eLABorations: Guidelines for running Windows on donated equipment put a price on altruism—and may encourage Linux use.
A couple of weeks ago, I came across a troubling page on Microsofts Web site, titled "A Guide for Accepting Donated Computers for Your School." Heres the passage that caused my consternation:
"It is a legal requirement that pre-installed operating systems remain with a machine for the life of the machine. If a company or individual donates a machine to your school, it must be donated with the operating system that was installed on the PC."
The page went on to counsel schools to refuse donated computers unless theyre accompanied by proper OS documentation.
Legal requirement? Microsoft requires its OEMs to license copies of Windows to their customers as part of one integrated hardware/software product. Separating an OEM-loaded copy of Windows from the machine on which it shipped constitutes a breach of that license if a user loads it onto another machine.
However, these legal requirements do not, as the text suggests, preclude schools—or anyone else—from installing a new, properly licensed copy of Windows on a donated computer with a murky software heritage.
Even better, one could install Linux on such a donated machine, which is free of Windows licensing requirements. And what better resource to provide for budding programmers than an OS for which the source code is freely available for perusal?
I got in touch with my friendly neighborhood Microsoft PR contact last week for some clarification, and he agreed that the language on the page was misleading. He assured me that itd be changed shortly.
On Monday, the ominous "legal requirement" references on the page had been replaced with more accurate information (see www.microsoft.com/Education/?ID=DonatedComputers). But its recommendation that schools refuse undocumented PCs had not changed.
This is likely because theres only one way to bring an illegitimately licensed PC back into Microsofts good graces, and thats by purchasing a brand-new copy of Windows.
As stated on its Web site (at www.microsoft.com/licensing/downloads/os_licensing_requirements.doc), Microsofts volume licensing agreements (for schools and businesses alike) "only offer upgrade licenses, so the customer cannot acquire a naked PC and install a full operating system license under any Microsoft volume licensing program."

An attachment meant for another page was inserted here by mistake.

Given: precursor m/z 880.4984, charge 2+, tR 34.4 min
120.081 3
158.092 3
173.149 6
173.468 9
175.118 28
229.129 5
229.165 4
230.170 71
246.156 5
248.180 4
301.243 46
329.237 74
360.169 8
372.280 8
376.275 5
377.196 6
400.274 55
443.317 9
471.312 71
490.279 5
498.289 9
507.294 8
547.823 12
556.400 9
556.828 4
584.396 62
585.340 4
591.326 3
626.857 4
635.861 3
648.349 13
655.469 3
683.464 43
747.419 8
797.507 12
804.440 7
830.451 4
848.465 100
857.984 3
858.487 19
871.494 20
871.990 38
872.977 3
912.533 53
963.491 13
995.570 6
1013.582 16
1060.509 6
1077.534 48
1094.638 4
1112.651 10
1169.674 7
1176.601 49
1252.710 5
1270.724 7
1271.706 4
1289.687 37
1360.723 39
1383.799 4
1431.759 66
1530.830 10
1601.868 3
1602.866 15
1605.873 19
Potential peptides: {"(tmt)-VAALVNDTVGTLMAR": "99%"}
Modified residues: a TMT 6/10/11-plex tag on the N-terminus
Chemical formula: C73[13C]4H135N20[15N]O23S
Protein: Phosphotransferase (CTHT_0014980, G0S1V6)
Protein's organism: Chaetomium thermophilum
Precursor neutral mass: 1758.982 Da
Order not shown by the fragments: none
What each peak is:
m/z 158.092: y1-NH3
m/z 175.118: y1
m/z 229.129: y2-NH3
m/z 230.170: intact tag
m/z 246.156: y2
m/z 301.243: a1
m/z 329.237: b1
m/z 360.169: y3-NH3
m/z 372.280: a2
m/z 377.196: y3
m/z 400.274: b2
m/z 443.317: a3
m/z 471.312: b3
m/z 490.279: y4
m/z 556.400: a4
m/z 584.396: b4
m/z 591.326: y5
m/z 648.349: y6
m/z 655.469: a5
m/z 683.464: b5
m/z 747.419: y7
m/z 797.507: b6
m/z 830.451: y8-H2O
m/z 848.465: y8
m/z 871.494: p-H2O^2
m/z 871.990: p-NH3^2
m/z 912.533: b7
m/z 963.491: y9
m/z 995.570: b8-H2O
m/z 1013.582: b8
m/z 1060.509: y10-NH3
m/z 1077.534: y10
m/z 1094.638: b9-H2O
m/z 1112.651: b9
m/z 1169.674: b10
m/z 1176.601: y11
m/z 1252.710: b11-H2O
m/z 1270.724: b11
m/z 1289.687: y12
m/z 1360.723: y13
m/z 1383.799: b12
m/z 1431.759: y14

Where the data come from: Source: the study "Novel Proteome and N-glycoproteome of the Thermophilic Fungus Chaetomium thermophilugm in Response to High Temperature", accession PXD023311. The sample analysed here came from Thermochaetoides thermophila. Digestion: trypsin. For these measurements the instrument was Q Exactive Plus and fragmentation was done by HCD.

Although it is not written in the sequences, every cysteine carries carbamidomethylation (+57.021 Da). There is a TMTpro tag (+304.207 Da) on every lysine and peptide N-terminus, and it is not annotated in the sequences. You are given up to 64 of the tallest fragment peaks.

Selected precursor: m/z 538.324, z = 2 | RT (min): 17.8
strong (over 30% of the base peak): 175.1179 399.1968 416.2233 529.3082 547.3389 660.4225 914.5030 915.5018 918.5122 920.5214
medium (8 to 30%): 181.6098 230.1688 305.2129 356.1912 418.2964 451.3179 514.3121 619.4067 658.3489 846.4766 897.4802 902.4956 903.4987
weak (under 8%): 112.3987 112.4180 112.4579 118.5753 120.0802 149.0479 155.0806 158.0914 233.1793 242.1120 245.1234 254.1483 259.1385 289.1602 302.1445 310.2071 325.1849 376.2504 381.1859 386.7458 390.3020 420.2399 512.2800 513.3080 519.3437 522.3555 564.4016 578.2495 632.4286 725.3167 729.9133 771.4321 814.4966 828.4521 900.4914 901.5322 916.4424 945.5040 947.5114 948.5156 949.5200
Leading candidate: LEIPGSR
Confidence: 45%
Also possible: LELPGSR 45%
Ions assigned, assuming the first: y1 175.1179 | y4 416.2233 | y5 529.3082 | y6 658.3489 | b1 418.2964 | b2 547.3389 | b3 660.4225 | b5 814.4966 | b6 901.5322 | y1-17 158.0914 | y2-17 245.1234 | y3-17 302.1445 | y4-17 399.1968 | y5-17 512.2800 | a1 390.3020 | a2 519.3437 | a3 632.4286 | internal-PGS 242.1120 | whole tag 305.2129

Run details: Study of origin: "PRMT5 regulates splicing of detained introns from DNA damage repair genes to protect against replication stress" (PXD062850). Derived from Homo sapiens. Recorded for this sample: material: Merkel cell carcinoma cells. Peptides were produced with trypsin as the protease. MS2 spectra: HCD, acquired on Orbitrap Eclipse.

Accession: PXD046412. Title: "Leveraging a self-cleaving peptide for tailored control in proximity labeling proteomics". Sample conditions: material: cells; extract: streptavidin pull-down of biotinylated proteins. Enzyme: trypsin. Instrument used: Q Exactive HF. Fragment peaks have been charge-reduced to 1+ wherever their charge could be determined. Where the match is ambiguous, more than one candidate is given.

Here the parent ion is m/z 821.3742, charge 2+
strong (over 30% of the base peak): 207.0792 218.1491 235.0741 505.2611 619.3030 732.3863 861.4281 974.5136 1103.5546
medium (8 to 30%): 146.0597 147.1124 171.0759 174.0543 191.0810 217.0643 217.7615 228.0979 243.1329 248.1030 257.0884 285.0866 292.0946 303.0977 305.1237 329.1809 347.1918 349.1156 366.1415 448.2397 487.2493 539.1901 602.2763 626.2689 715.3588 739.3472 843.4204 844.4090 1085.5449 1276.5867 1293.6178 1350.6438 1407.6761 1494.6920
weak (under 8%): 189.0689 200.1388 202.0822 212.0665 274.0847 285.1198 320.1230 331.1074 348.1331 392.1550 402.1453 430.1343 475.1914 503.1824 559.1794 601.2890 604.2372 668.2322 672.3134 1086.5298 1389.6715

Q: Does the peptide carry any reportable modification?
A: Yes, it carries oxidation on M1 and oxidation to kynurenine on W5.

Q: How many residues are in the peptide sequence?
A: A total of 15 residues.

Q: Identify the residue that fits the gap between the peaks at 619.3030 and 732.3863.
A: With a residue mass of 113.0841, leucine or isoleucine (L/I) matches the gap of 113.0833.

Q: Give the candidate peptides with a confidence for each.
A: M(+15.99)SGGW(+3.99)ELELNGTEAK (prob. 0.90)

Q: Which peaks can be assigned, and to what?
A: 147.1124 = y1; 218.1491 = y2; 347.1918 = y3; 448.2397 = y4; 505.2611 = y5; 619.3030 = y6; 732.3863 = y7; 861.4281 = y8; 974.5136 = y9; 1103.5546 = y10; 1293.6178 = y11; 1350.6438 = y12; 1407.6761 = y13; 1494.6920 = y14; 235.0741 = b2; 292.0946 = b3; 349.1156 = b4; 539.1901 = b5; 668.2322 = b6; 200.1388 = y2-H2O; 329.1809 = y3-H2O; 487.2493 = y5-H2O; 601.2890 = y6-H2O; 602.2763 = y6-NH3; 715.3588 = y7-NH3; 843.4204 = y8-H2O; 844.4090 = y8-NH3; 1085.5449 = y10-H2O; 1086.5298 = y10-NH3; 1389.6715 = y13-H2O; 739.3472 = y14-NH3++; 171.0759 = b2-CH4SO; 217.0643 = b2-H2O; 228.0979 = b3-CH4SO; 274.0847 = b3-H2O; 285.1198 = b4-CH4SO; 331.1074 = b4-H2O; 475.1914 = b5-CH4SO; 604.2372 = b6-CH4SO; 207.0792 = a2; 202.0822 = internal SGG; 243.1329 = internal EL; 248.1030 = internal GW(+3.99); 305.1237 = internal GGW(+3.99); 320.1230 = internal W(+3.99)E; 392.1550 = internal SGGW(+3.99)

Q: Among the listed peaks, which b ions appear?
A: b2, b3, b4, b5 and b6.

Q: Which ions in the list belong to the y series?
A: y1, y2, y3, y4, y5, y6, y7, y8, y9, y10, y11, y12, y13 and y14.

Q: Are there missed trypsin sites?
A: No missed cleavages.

Microsofts Web site doesnt specify any academic discount for a single full-version copy of Windows XP, but the non-academic price is $300—a steep tariff for an organization soliciting donated computers.
By crafting its licensing policies to channel nearly all Windows purchases through computer makers, Microsoft can keep the actual price that users pay for Windows obscured behind OEM licensing agreements and can control the circumstances under which Windows competes with its rivals.
Any PC that begins its life without Windows is a PC that could host an alternative OS, so its in Microsofts interests to make sure that as few machines as possible ship without Windows.
This focus on hardware and software as one integrated product flies in the face of logic, and runs counter to some of Microsofts founding principles—at least as Bill Gates took pains to explain them during the recent antitrust remedies proceedings with non-settling states.
In his written testimony,Gates asserted that one of Microsofts major contributions to the tech industry was splitting software from hardware by bucking the status quo in which hardware-focused vendors such as Sun, Apple and IBM sold their machines along with the operating systems, and hadnt much incentive to promote interoperability among each others products. By largely staying clear of hardware, Microsoft helped pave the way for a diverse population of cheap and interchangeable PC equipment.
I agree with Gates on this point—without Microsoft, many of the exciting developments that took root in that environment of cheap, interoperable hardware would likely not have been possible.
So, in the spirit of software thats flexible and free of hardware-specific entanglements, Id suggest that schools install Linuxon their machines. Not only does it offer an excellent alternative to Windows, but Linux doesnt discriminate, either—no matter how checkered a machines licensing lineage may be.
Are you using Linux in an educational environment? Id love to hear how well its performing for you. Drop me a line at firstname.lastname@example.org.
As Editor in Chief of eWEEK Labs, Jason Brooks manages the Labs team and is responsible for eWEEK's print edition. Brooks joined eWEEK in 1999, and has covered wireless networking, office productivity suites, mobile devices, Windows, virtualization, and desktops and notebooks. Jason's coverage is currently focused on Linux and Unix operating systems, open-source software and licensing, cloud computing and Software as a Service. Follow Jason on Twitter at jasonbrooks, or reach him by email at email@example.com.